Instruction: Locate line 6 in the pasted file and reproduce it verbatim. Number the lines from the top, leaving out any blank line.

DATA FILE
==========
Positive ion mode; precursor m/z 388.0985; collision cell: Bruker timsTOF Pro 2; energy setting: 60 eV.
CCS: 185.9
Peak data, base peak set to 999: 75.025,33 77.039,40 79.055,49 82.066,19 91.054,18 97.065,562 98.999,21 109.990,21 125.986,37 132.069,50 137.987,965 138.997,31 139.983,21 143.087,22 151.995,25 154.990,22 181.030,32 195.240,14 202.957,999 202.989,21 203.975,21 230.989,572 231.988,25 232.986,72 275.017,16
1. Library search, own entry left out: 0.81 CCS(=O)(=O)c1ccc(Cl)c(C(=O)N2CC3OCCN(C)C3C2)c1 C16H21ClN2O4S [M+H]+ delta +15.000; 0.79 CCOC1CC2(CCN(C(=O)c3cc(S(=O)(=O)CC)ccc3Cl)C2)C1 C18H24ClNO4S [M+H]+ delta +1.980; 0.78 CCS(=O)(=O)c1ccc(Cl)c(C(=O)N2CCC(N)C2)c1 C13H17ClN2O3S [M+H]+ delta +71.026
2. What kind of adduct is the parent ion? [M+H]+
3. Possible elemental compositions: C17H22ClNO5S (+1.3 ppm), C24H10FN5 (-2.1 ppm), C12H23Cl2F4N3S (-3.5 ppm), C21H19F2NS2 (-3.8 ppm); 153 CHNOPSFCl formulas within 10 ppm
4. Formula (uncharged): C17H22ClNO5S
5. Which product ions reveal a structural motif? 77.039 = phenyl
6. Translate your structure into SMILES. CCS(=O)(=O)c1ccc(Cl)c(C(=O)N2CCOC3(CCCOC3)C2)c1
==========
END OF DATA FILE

3. Possible elemental compositions: C17H22ClNO5S (+1.3 ppm), C24H10FN5 (-2.1 ppm), C12H23Cl2F4N3S (-3.5 ppm), C21H19F2NS2 (-3.8 ppm); 153 CHNOPSFCl formulas within 10 ppm